Consideration might be given to expanding the circulation of the Revista beyond high-level educational administrators to coverage to the entire Latin American corps of educators.

Such an initiative would involve, subject to appropriate consultation:

a) Changing the focus, substance, and format of the Revista to attune it to the massive support it would provide.

b) Considerably increasing the number of copies printed in order to sell some of the issues to help cover costs.

3. The Training Program for Administrators of General Basic Education- PROCAE (Costa Rica)

Under this program, carried out in the 19 regional education districts, 680 principals of basic education centers were trained in distance programs. An additional 1,000 officials are now in training.

With a small group of half a dozen professors, PROCAE draws up self-learning modules and stimulates the principals in the use of research-action. During the six-year period, 64 workshop seminars were held, 28 modules were developed and 21,600 training bulletins published. The operating costs are fairly low and the program’s first evaluation was favorable.

Subject to a more systematic evaluation of its academic operation and costs, PROCAE could serve as a model, given its replicability in other countries in the region.

4. The Creative Workshops of the Milagrosa School in the Gethsemani District, Cartagena, Colombia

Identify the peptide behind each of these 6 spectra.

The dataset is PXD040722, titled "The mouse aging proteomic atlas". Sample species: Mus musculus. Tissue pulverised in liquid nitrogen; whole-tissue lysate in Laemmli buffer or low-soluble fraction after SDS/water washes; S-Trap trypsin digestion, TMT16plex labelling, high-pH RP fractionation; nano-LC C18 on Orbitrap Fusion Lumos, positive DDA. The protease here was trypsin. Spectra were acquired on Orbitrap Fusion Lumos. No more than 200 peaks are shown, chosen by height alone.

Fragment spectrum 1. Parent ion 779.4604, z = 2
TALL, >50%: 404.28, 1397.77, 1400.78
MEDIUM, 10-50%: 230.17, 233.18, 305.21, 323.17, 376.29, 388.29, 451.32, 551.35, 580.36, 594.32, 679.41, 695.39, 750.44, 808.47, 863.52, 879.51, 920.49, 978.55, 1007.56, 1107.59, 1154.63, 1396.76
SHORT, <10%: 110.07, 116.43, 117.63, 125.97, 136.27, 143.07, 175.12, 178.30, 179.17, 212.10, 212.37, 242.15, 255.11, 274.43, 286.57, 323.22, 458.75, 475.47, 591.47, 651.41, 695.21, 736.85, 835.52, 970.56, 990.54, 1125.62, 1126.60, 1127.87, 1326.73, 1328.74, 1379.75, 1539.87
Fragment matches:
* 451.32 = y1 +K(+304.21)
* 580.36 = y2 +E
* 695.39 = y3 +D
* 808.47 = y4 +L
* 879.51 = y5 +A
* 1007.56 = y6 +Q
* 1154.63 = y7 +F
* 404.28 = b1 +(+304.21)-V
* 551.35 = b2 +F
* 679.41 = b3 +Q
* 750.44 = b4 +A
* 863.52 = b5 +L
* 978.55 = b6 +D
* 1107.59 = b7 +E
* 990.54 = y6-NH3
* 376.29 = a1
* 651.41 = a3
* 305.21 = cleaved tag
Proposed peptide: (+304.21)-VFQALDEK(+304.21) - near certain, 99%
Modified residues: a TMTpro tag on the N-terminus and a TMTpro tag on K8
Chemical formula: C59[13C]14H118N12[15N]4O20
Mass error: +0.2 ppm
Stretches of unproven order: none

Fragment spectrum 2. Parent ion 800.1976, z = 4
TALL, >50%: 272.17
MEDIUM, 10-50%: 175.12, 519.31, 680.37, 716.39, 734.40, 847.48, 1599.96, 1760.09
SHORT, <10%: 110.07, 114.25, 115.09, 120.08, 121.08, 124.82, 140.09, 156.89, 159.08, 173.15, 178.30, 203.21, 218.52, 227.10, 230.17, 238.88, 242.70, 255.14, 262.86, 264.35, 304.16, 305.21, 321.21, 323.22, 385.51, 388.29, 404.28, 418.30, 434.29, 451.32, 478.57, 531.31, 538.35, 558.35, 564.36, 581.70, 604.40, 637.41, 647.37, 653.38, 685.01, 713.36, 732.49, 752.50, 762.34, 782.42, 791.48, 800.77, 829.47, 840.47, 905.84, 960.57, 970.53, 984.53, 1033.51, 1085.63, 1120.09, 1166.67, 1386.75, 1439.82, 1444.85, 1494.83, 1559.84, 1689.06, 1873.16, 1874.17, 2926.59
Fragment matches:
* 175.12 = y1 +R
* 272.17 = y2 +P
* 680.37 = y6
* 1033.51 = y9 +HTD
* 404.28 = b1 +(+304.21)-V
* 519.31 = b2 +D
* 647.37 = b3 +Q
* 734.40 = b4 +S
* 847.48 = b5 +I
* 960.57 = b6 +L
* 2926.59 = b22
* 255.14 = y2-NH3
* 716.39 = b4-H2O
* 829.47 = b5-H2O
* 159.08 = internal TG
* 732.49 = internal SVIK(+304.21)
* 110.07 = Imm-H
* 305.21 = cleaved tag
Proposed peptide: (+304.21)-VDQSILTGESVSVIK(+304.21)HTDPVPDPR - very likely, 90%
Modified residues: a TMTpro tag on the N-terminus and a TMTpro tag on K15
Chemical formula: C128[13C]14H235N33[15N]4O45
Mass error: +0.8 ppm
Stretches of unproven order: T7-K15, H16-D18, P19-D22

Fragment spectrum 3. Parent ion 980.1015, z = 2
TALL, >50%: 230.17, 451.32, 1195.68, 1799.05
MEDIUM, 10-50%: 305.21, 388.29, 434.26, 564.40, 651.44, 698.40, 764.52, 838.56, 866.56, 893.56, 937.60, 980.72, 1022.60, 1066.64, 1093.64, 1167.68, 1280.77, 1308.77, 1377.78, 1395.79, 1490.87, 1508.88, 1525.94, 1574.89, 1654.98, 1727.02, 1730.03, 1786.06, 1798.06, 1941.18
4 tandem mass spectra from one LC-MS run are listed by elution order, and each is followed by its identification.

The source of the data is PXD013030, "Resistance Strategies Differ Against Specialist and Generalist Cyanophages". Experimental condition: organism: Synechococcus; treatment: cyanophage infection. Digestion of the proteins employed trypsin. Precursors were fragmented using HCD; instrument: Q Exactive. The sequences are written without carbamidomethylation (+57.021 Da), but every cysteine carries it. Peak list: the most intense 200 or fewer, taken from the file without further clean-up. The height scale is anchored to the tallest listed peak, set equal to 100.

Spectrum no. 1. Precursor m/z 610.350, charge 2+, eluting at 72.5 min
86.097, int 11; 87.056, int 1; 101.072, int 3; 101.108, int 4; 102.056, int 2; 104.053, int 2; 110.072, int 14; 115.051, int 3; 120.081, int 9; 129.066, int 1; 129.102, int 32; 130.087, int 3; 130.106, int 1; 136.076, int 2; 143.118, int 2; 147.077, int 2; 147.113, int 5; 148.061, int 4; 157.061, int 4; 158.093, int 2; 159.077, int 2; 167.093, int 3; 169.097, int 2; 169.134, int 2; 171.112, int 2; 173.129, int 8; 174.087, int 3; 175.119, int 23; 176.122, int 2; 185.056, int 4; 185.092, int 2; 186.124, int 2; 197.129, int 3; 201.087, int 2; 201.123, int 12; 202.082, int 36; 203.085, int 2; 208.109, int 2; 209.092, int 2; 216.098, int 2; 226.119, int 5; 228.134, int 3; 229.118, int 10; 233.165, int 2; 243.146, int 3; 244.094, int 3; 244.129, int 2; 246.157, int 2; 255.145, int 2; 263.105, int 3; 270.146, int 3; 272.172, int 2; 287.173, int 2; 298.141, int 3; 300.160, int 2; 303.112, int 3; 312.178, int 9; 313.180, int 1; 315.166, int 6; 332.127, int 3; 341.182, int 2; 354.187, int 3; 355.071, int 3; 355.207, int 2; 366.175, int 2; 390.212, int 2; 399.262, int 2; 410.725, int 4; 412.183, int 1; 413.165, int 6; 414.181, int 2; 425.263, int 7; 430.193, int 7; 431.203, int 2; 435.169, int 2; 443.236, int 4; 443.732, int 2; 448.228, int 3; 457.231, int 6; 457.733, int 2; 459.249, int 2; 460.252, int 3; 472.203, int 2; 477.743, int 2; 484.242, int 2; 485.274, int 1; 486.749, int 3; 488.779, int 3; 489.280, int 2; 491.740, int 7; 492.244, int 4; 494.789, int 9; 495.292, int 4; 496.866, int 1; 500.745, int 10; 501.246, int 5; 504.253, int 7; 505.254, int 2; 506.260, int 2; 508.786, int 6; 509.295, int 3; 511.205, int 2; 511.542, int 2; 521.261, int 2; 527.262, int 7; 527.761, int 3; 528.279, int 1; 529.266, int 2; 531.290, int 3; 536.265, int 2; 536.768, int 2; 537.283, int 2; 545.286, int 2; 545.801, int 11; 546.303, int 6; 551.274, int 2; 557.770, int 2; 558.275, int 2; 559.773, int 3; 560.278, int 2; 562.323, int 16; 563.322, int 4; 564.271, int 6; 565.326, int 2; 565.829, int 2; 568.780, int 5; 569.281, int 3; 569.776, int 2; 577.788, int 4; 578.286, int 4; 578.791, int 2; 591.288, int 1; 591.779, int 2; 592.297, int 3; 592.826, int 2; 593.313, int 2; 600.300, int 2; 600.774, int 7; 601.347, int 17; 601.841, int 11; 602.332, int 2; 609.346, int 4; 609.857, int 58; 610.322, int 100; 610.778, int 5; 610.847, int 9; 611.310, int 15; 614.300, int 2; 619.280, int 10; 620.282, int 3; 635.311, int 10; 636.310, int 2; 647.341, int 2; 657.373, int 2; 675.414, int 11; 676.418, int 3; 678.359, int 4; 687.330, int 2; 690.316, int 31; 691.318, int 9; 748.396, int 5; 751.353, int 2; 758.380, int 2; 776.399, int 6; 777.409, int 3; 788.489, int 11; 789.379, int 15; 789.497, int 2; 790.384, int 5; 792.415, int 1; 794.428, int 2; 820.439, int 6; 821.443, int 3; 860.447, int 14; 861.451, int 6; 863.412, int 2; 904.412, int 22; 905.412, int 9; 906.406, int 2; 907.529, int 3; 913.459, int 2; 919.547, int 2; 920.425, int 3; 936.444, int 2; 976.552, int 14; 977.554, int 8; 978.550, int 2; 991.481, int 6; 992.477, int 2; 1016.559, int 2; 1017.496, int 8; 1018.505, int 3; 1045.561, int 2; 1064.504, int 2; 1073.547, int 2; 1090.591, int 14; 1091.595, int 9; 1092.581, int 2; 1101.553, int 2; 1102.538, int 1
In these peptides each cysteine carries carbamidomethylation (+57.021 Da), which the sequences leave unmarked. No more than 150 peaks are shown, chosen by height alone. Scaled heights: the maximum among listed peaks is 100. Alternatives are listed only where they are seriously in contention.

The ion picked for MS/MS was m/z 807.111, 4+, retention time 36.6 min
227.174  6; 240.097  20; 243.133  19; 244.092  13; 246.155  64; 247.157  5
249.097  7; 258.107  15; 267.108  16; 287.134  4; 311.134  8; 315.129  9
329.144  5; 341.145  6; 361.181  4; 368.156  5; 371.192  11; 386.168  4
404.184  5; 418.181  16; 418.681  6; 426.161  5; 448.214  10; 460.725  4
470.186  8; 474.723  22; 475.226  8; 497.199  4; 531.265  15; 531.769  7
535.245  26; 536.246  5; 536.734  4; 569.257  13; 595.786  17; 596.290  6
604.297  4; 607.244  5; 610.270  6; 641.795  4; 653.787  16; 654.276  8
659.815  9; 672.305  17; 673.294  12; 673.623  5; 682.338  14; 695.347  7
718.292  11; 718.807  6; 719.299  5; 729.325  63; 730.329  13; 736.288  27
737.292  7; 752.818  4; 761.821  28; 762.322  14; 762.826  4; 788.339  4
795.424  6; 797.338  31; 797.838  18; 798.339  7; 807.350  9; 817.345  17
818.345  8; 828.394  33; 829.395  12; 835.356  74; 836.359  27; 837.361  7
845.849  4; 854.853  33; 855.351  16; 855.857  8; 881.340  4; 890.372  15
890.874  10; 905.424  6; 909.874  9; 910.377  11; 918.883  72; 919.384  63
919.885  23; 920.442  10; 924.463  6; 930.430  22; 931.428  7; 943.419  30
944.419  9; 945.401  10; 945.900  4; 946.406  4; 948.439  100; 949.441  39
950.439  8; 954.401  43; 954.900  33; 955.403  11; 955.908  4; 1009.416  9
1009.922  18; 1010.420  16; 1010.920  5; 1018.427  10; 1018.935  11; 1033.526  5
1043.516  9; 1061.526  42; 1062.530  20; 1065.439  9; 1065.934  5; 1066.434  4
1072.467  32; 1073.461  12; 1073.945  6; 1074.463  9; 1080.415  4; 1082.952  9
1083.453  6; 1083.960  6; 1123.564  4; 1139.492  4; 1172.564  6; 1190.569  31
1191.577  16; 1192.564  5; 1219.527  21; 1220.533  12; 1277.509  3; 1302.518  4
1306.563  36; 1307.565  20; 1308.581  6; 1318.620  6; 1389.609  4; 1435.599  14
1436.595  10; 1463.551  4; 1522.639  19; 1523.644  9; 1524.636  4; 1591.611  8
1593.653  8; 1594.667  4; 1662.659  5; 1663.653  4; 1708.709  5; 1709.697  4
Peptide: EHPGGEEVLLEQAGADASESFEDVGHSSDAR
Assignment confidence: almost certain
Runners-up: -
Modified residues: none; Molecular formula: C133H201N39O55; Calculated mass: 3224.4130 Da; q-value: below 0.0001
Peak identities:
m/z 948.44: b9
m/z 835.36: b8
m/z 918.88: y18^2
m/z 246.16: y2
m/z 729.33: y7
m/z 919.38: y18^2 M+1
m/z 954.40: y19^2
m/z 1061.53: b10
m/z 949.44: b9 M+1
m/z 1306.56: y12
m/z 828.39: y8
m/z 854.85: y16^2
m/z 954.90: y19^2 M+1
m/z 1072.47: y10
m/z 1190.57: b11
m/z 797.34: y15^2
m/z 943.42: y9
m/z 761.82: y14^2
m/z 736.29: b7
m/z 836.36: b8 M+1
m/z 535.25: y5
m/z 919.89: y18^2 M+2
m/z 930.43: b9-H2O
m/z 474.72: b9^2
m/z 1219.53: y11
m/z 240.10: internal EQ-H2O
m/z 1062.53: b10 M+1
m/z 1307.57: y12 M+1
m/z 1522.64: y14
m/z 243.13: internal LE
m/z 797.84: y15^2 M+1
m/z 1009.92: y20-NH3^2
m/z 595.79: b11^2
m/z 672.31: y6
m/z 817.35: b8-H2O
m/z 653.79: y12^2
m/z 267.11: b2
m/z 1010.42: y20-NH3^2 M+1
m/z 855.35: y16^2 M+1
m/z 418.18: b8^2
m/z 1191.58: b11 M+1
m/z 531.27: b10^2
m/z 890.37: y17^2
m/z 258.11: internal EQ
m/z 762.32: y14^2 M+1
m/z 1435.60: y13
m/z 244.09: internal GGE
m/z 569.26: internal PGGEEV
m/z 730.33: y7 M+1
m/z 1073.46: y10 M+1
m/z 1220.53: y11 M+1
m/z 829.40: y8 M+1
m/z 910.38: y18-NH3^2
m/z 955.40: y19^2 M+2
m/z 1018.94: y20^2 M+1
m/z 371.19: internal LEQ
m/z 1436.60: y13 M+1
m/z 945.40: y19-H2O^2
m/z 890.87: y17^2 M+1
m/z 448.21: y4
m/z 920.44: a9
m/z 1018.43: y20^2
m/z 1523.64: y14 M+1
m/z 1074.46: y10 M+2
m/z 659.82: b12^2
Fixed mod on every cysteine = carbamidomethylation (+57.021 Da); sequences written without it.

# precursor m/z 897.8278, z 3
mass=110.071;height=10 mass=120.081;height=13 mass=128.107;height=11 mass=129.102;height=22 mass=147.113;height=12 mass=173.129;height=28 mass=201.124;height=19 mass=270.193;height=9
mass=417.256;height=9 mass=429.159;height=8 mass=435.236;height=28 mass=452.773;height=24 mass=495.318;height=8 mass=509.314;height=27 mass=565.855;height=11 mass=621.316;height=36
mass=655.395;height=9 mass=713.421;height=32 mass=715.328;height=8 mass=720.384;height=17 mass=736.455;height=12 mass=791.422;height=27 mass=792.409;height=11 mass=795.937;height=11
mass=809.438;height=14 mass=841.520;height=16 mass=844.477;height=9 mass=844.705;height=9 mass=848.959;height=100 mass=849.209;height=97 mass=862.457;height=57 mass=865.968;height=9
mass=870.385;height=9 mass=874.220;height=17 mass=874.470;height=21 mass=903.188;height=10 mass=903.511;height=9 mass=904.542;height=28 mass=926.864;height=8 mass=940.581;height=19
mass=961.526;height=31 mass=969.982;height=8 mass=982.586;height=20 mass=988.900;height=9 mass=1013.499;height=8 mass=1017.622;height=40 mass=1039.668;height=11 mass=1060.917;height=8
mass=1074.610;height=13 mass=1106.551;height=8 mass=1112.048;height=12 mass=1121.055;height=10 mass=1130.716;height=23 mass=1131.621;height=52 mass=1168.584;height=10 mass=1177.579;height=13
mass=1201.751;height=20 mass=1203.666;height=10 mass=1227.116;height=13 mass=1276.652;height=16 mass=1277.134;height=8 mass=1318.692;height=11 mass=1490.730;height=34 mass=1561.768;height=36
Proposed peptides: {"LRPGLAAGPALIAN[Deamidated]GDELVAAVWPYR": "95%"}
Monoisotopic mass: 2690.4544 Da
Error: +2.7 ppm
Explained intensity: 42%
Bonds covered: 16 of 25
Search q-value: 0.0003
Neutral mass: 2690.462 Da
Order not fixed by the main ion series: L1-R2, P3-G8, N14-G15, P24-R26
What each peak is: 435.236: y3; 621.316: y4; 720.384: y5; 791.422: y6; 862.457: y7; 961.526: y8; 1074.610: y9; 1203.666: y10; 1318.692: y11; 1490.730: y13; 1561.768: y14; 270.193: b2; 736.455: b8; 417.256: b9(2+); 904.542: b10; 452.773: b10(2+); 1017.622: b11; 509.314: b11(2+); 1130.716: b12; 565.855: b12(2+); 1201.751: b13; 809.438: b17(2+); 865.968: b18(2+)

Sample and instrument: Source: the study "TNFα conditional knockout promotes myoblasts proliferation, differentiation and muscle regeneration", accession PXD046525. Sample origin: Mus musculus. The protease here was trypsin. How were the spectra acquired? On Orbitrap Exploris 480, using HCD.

The creative workshops conducted by this school located in a Cartagena slum area, have succeeded in keeping quite a few children, who would otherwise be at risk in the street, occupied and interested in the classroom. Lunch is provided by a local welfare agency at the end of class each day.

The creative workshops, with both teachers and parents involved, make it possible for the children to do a number of activities: theater, music, learn about the city’s history and handcrafts.

The work done by the teachers has reached beyond the classroom. Their influence is noticeable, for example, in how clean the streets of the neighborhood are kept.

5. Development of Strategies for Multi-Grade Teaching (Jamaica)

This successful project has enabled curriculum specialists in the Ministry of Education to develop practical strategies to address the special problems associated with the effective delivery of instruction in small multi-grade schools-of which there are many in Jamaica.

Over two hundred Jamaican nationals (principals, teachers, curriculum officers and teacher educators) and a number of educators from other Caribbean countries have participated in training workshops and seminars designed to develop techniques and strategies for multi-grade instruction. Supporting materials, including a teachers’ manual and other instructional resources have been produced.